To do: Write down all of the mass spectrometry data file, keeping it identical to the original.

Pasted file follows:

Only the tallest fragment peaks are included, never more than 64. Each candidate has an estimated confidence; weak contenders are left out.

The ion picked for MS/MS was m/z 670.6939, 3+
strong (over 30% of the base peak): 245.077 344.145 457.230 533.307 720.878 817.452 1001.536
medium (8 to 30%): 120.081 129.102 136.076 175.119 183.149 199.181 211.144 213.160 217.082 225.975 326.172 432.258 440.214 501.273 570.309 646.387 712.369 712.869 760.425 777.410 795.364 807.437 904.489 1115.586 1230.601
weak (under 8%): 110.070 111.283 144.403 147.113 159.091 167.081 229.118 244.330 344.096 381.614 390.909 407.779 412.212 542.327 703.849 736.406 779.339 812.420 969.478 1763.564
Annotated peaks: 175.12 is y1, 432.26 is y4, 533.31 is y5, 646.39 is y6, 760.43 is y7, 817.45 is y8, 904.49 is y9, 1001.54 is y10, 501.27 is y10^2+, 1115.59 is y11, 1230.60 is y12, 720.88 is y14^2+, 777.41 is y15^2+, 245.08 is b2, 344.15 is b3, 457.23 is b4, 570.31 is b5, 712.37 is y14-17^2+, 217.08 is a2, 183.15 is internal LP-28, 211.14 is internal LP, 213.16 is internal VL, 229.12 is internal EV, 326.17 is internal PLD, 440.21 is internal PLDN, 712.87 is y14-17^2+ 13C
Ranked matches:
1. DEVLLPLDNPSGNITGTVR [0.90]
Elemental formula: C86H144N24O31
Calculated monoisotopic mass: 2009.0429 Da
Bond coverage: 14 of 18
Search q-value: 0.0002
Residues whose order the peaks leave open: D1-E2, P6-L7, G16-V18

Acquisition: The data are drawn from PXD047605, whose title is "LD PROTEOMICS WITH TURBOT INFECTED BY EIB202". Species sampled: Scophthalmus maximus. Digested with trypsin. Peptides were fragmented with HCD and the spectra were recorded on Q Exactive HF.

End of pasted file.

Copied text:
Only the tallest fragment peaks are included, never more than 64. Each candidate has an estimated confidence; weak contenders are left out.

The ion picked for MS/MS was m/z 670.6939, 3+
strong (over 30% of the base peak): 245.077 344.145 457.230 533.307 720.878 817.452 1001.536
medium (8 to 30%): 120.081 129.102 136.076 175.119 183.149 199.181 211.144 213.160 217.082 225.975 326.172 432.258 440.214 501.273 570.309 646.387 712.369 712.869 760.425 777.410 795.364 807.437 904.489 1115.586 1230.601
weak (under 8%): 110.070 111.283 144.403 147.113 159.091 167.081 229.118 244.330 344.096 381.614 390.909 407.779 412.212 542.327 703.849 736.406 779.339 812.420 969.478 1763.564
Annotated peaks: 175.12 is y1, 432.26 is y4, 533.31 is y5, 646.39 is y6, 760.43 is y7, 817.45 is y8, 904.49 is y9, 1001.54 is y10, 501.27 is y10^2+, 1115.59 is y11, 1230.60 is y12, 720.88 is y14^2+, 777.41 is y15^2+, 245.08 is b2, 344.15 is b3, 457.23 is b4, 570.31 is b5, 712.37 is y14-17^2+, 217.08 is a2, 183.15 is internal LP-28, 211.14 is internal LP, 213.16 is internal VL, 229.12 is internal EV, 326.17 is internal PLD, 440.21 is internal PLDN, 712.87 is y14-17^2+ 13C
Ranked matches:
1. DEVLLPLDNPSGNITGTVR [0.90]
Elemental formula: C86H144N24O31
Calculated monoisotopic mass: 2009.0429 Da
Bond coverage: 14 of 18
Search q-value: 0.0002
Residues whose order the peaks leave open: D1-E2, P6-L7, G16-V18

Acquisition: The data are drawn from PXD047605, whose title is "LD PROTEOMICS WITH TURBOT INFECTED BY EIB202". Species sampled: Scophthalmus maximus. Digested with trypsin. Peptides were fragmented with HCD and the spectra were recorded on Q Exactive HF.